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positions: east asia cultures critique 11.1 (2003) 91-133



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Shanghai Savage

William Schaefer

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By juxtaposing Shanghai and savage, I want to call attention to a little-discussed disjuncture in the culture of Republican Shanghai (1911–1949). Alongside images of modern life in the print media were numerous representations of "the savage" both abroad and on China's frontiers. These included photographs purporting to represent "primitives" and "savages," as well as ethnographic texts circulating lurid tales of head-hunting, cannibalism, and slaughter. A 1927 article by Xu Weinan, purporting to discuss "The Artistic Culture of the Taiwanese Barbarians," represents this stereotypical discourse well. The first sentence reads, "The barbarians of Taiwan are just like other savage races, they usually fill people with terror—the terror of being slaughtered by them."1 This slaughter, Xu adds, takes the form of head-hunting. Xu's article goes on to suggest that head-hunting and the marking of the face with tattoos, which his text identifies as artistic or image-making practices, serve as the primary markers of the cultural [End Page 91] difference of the Taiwanese "barbarians." For Xu, such forms of violence and image-making mark a difference so extreme that the civilized and the savage are filled with utter hatred for each other, making them "fight to the death" should they encounter each other.2

Ling Changyan identified this fascination with "barbarous landscapes" of "primitive desire" in a 1934 text as a specifically urban phenomenon, claiming that "modern life's essential element is the return to primitive savagery."3 Yet perhaps it would be more accurate to say that the essential element of primitive savagery was its circulation within modern life. For many of these texts and images were produced abroad, and many others were produced all over China, but the Shanghai media during this period showed a strong interest in collecting, sometimes sponsoring, and publishing such representations. Under the epithets savage and primitive, such representations conflated not only the peoples of China's frontier regions, but also the peoples of Africa and the South Pacific. (In order to avoid a tedious overuse of scare quotes, I will assume the reader's awareness of the racist connotations of savage, primitive, and civilized, and that my attempt to read Republican Shanghai culture through their usage by no means marks my endorsement of them.) As in the imperial metropolises of the West, the savage and its images became demeaning ways of thinking, producing, and representing racial difference, and in particular, blackness. Yet the widespread presence of such material in the mass culture of Shanghai raises the question of how race and the savage were represented in the semicolonial metropolis. To ask this question of representation, however, is to ask questions of the place of savage images in Shanghai's own self-representation and self-understanding. Why, when China was so often on the receiving end of Western racialist discourses, was the savage such a common image in Shanghai mass culture? An exploration of this question must involve more than simply identifying a discourse of race in modern China, one comparable to such discourses in the West.4 Rather, one must seek to understand how racialist discourses of the savage both circulated globally and were produced out of global circulation, even as Shanghai's local mass and elite cultures appropriated them. Indeed, writings such as those of Xu and Ling suggest that this fascination with "barbarous landscapes" aimed to negotiate Shanghai's own uneasy temporal and spatial location within the landscape of Republican China, differentiating Shanghai [End Page 92] from China's own margins as a center of modernity, even as Shanghai itself was constituted as lying on the margins of global modernity. As I shall argue throughout this essay, questions of location, self-representation, and the savage in Shanghai were intertwined with questions of the relationships between the image of the savage and representation itself. That is, many visual and verbal images of the savage defined ethnic and cultural others in terms of their image-making practices. At the same time, the image of the savage...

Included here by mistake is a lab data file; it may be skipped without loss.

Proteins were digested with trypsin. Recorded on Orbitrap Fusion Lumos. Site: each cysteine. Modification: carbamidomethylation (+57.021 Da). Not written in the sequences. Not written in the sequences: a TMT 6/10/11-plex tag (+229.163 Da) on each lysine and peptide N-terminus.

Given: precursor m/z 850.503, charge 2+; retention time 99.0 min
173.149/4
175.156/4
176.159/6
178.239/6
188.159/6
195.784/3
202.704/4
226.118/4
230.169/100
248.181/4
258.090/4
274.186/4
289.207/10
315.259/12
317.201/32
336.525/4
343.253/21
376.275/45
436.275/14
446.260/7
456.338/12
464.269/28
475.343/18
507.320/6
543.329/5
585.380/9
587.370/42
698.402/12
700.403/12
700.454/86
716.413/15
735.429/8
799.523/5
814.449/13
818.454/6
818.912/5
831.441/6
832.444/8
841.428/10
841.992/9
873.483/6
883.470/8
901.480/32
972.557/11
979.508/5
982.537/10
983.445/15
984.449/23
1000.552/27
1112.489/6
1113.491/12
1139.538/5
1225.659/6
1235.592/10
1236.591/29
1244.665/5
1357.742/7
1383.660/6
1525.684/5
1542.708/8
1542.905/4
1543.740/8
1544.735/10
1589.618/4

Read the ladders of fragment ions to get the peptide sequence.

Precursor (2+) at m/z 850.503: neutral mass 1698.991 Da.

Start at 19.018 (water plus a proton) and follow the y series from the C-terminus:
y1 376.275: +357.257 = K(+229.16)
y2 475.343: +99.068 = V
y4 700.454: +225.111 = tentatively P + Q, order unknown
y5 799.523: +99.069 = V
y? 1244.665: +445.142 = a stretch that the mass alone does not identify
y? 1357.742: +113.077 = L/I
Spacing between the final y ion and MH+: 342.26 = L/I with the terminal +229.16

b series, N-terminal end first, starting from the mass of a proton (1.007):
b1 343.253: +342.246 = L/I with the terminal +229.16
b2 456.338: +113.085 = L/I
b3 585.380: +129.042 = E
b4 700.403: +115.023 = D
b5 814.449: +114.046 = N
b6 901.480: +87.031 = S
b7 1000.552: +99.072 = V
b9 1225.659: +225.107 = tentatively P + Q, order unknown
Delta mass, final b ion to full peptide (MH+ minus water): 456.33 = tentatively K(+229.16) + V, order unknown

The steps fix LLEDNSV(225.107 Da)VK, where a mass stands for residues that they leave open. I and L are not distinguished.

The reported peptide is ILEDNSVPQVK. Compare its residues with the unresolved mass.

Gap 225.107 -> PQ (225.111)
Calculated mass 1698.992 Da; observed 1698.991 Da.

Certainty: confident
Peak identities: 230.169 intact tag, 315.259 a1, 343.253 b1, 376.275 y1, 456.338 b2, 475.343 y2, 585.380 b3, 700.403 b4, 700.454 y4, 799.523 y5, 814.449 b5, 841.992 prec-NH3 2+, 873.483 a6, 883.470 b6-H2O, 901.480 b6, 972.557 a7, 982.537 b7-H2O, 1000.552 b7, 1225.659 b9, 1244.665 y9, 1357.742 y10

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Additional Information

ISSN
1527-8271
Print ISSN
1067-9847
Pages
pp. 91-133
Launched on MUSE
2003-04-04
Open Access
No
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